Victor: Not only that, but – since we would also know the efficiency/health of the machines on the floor – we take into consideration when certain machines are going to be down, require maintenance, or need to be replaced.
Victor: So, to summarize, in this custom future of manufacturing, you have to have connectivity, you have to have production, you have efficiency, low costs, BUT – above all – you have to have happy customers.
Victor: 25 years ago, one of my bosses told me, “If you want to be one of the best, you need to anticipate for the future. This anticipation is not always about your shortcomings either; you must anticipate both worst case scenarios but also the best future your company can have.”
Victor: “If you cannot anticipate both potential futures, you will fail.”
Victor: This is why you must anticipate both outcomes to create the factory you would like to have. Figure out what your factory’s best is in terms of production. So, if producing 50 pieces an hour is your best? Great! But, eventually your machine is going to break; so, you need to make sure that you anticipate in the correct timing to fix/replace those parts of the production line in order to not disrupt the full production.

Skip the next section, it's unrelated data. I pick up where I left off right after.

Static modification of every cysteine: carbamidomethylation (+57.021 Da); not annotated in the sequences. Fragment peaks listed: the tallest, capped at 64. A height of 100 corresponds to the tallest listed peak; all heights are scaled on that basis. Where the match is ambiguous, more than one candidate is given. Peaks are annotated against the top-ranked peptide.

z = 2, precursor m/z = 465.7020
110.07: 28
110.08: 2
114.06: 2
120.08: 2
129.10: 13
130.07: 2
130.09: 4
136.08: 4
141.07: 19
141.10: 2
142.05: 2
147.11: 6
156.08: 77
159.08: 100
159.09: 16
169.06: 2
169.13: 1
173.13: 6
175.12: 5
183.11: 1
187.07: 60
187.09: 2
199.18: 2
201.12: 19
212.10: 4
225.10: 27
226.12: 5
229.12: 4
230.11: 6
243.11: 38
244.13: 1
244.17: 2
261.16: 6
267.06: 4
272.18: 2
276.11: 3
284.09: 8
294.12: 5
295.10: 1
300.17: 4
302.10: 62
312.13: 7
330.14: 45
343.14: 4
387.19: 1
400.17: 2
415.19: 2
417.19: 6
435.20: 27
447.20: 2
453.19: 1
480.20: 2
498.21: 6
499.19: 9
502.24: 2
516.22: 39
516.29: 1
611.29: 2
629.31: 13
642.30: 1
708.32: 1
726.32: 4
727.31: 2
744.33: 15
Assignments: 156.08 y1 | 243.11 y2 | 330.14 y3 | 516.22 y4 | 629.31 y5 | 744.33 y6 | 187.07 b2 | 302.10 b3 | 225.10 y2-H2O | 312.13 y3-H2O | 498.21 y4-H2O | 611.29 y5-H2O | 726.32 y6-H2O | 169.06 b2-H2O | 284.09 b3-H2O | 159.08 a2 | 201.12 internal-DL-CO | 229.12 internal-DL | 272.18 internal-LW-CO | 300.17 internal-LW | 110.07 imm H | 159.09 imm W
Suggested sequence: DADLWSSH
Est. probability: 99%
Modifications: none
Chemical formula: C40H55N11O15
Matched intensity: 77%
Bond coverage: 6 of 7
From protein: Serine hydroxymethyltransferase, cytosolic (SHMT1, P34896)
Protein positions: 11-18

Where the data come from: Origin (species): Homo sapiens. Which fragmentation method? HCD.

Victor: To conclude, that’s what I’m seeing right now; companies need to understand that any single model – any single process – requires the participation of multiple entities, people, or software and to make sure that everything works together in a fine way.
Victor: We cannot just focus on a tool; we need to review the full process.
Alan: It’s like you were saying, the ideal situation for any production plant is understanding what plates are spinning, which direction they’re spinning, and when they’re going to stop.
Alan: I’m an industrial engineer by training and, when in my first job as an engineer, I was doing some process simulation work – (god, that was so many years ago, we were probably using abacuses.) [laughs]
Alan: All those years ago, I took classes on simulation and eventually ended up selling simulation software. The technology for simulation has evolved and morphed so much since then.
Alan: Getting back to the discussion, all simulations need data to function. What all those simulation models need is to be as accurate and close to what is going on in real life so that you can anticipate what’s going to go on.